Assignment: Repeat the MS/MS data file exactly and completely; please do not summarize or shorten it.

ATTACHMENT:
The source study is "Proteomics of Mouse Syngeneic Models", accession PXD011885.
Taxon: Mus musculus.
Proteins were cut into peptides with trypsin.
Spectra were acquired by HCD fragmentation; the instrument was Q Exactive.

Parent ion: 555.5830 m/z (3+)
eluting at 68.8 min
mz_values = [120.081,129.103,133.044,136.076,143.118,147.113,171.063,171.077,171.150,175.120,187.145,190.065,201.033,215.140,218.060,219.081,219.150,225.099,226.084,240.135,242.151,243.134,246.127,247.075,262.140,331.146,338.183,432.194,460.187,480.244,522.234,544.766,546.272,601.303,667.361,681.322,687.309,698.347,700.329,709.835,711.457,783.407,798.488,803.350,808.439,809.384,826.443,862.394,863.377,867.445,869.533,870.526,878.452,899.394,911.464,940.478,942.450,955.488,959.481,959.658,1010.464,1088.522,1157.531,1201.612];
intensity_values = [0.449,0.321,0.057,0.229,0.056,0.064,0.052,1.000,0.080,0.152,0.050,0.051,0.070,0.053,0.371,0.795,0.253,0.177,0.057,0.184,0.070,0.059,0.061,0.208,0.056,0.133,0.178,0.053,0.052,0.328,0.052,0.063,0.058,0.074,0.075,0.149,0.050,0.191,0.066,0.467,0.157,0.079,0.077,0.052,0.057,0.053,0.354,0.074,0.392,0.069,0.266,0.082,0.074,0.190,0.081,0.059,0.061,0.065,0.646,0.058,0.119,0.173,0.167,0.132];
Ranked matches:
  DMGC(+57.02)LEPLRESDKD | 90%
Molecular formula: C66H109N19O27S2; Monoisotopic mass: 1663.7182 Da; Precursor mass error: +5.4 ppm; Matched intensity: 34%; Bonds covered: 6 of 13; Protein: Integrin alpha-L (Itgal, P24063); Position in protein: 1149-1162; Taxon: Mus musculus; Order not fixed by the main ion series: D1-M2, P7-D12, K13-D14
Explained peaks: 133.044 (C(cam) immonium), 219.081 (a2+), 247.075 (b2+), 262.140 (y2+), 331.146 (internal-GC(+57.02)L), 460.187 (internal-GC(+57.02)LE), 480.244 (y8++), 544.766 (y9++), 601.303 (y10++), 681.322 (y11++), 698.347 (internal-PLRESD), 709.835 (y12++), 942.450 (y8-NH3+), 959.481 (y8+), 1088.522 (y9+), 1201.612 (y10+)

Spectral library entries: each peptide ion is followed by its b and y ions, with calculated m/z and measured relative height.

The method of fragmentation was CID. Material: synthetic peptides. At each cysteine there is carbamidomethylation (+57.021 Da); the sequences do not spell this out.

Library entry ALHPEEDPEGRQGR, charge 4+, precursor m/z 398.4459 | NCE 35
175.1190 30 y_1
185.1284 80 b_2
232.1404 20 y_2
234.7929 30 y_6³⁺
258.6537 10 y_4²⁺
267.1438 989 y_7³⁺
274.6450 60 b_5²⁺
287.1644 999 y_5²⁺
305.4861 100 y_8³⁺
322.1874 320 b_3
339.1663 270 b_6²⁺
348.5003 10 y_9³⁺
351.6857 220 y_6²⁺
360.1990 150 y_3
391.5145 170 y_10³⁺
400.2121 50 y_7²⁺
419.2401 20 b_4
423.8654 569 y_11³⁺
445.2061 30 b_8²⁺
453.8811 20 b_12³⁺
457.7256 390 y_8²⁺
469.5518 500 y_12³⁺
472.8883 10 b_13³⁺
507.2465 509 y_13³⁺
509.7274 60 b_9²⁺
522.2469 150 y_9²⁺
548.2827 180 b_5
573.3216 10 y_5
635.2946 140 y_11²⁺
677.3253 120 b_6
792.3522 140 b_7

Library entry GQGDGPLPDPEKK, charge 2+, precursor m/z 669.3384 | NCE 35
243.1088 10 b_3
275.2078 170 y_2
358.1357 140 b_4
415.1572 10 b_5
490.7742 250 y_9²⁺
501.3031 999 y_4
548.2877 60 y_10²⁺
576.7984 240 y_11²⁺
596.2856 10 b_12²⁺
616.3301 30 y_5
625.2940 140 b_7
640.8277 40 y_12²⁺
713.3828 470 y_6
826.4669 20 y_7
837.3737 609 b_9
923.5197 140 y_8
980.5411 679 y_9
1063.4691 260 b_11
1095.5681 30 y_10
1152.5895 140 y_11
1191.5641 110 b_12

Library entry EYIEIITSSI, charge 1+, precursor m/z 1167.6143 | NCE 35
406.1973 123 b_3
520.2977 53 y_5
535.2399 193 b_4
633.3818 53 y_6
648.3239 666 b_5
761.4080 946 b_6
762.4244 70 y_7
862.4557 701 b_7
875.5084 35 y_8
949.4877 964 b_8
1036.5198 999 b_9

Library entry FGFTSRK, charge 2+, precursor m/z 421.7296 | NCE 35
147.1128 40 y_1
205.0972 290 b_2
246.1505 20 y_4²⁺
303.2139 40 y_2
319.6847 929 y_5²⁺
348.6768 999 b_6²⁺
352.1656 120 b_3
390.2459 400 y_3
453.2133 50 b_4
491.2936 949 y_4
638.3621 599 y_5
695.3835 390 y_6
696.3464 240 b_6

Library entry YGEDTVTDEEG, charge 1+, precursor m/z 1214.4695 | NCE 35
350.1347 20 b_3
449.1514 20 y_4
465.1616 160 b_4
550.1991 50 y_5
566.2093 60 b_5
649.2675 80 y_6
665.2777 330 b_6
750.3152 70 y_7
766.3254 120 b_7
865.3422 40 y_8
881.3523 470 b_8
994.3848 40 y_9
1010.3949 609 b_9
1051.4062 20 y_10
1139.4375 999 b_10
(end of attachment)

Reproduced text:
The source study is "Proteomics of Mouse Syngeneic Models", accession PXD011885.
Taxon: Mus musculus.
Proteins were cut into peptides with trypsin.
Spectra were acquired by HCD fragmentation; the instrument was Q Exactive.

Parent ion: 555.5830 m/z (3+)
eluting at 68.8 min
mz_values = [120.081,129.103,133.044,136.076,143.118,147.113,171.063,171.077,171.150,175.120,187.145,190.065,201.033,215.140,218.060,219.081,219.150,225.099,226.084,240.135,242.151,243.134,246.127,247.075,262.140,331.146,338.183,432.194,460.187,480.244,522.234,544.766,546.272,601.303,667.361,681.322,687.309,698.347,700.329,709.835,711.457,783.407,798.488,803.350,808.439,809.384,826.443,862.394,863.377,867.445,869.533,870.526,878.452,899.394,911.464,940.478,942.450,955.488,959.481,959.658,1010.464,1088.522,1157.531,1201.612];
intensity_values = [0.449,0.321,0.057,0.229,0.056,0.064,0.052,1.000,0.080,0.152,0.050,0.051,0.070,0.053,0.371,0.795,0.253,0.177,0.057,0.184,0.070,0.059,0.061,0.208,0.056,0.133,0.178,0.053,0.052,0.328,0.052,0.063,0.058,0.074,0.075,0.149,0.050,0.191,0.066,0.467,0.157,0.079,0.077,0.052,0.057,0.053,0.354,0.074,0.392,0.069,0.266,0.082,0.074,0.190,0.081,0.059,0.061,0.065,0.646,0.058,0.119,0.173,0.167,0.132];
Ranked matches:
  DMGC(+57.02)LEPLRESDKD | 90%
Molecular formula: C66H109N19O27S2; Monoisotopic mass: 1663.7182 Da; Precursor mass error: +5.4 ppm; Matched intensity: 34%; Bonds covered: 6 of 13; Protein: Integrin alpha-L (Itgal, P24063); Position in protein: 1149-1162; Taxon: Mus musculus; Order not fixed by the main ion series: D1-M2, P7-D12, K13-D14
Explained peaks: 133.044 (C(cam) immonium), 219.081 (a2+), 247.075 (b2+), 262.140 (y2+), 331.146 (internal-GC(+57.02)L), 460.187 (internal-GC(+57.02)LE), 480.244 (y8++), 544.766 (y9++), 601.303 (y10++), 681.322 (y11++), 698.347 (internal-PLRESD), 709.835 (y12++), 942.450 (y8-NH3+), 959.481 (y8+), 1088.522 (y9+), 1201.612 (y10+)

Spectral library entries: each peptide ion is followed by its b and y ions, with calculated m/z and measured relative height.

The method of fragmentation was CID. Material: synthetic peptides. At each cysteine there is carbamidomethylation (+57.021 Da); the sequences do not spell this out.

Library entry ALHPEEDPEGRQGR, charge 4+, precursor m/z 398.4459 | NCE 35
175.1190 30 y_1
185.1284 80 b_2
232.1404 20 y_2
234.7929 30 y_6³⁺
258.6537 10 y_4²⁺
267.1438 989 y_7³⁺
274.6450 60 b_5²⁺
287.1644 999 y_5²⁺
305.4861 100 y_8³⁺
322.1874 320 b_3
339.1663 270 b_6²⁺
348.5003 10 y_9³⁺
351.6857 220 y_6²⁺
360.1990 150 y_3
391.5145 170 y_10³⁺
400.2121 50 y_7²⁺
419.2401 20 b_4
423.8654 569 y_11³⁺
445.2061 30 b_8²⁺
453.8811 20 b_12³⁺
457.7256 390 y_8²⁺
469.5518 500 y_12³⁺
472.8883 10 b_13³⁺
507.2465 509 y_13³⁺
509.7274 60 b_9²⁺
522.2469 150 y_9²⁺
548.2827 180 b_5
573.3216 10 y_5
635.2946 140 y_11²⁺
677.3253 120 b_6
792.3522 140 b_7

Library entry GQGDGPLPDPEKK, charge 2+, precursor m/z 669.3384 | NCE 35
243.1088 10 b_3
275.2078 170 y_2
358.1357 140 b_4
415.1572 10 b_5
490.7742 250 y_9²⁺
501.3031 999 y_4
548.2877 60 y_10²⁺
576.7984 240 y_11²⁺
596.2856 10 b_12²⁺
616.3301 30 y_5
625.2940 140 b_7
640.8277 40 y_12²⁺
713.3828 470 y_6
826.4669 20 y_7
837.3737 609 b_9
923.5197 140 y_8
980.5411 679 y_9
1063.4691 260 b_11
1095.5681 30 y_10
1152.5895 140 y_11
1191.5641 110 b_12

Library entry EYIEIITSSI, charge 1+, precursor m/z 1167.6143 | NCE 35
406.1973 123 b_3
520.2977 53 y_5
535.2399 193 b_4
633.3818 53 y_6
648.3239 666 b_5
761.4080 946 b_6
762.4244 70 y_7
862.4557 701 b_7
875.5084 35 y_8
949.4877 964 b_8
1036.5198 999 b_9

Library entry FGFTSRK, charge 2+, precursor m/z 421.7296 | NCE 35
147.1128 40 y_1
205.0972 290 b_2
246.1505 20 y_4²⁺
303.2139 40 y_2
319.6847 929 y_5²⁺
348.6768 999 b_6²⁺
352.1656 120 b_3
390.2459 400 y_3
453.2133 50 b_4
491.2936 949 y_4
638.3621 599 y_5
695.3835 390 y_6
696.3464 240 b_6

Library entry YGEDTVTDEEG, charge 1+, precursor m/z 1214.4695 | NCE 35
350.1347 20 b_3
449.1514 20 y_4
465.1616 160 b_4
550.1991 50 y_5
566.2093 60 b_5
649.2675 80 y_6
665.2777 330 b_6
750.3152 70 y_7
766.3254 120 b_7
865.3422 40 y_8
881.3523 470 b_8
994.3848 40 y_9
1010.3949 609 b_9
1051.4062 20 y_10
1139.4375 999 b_10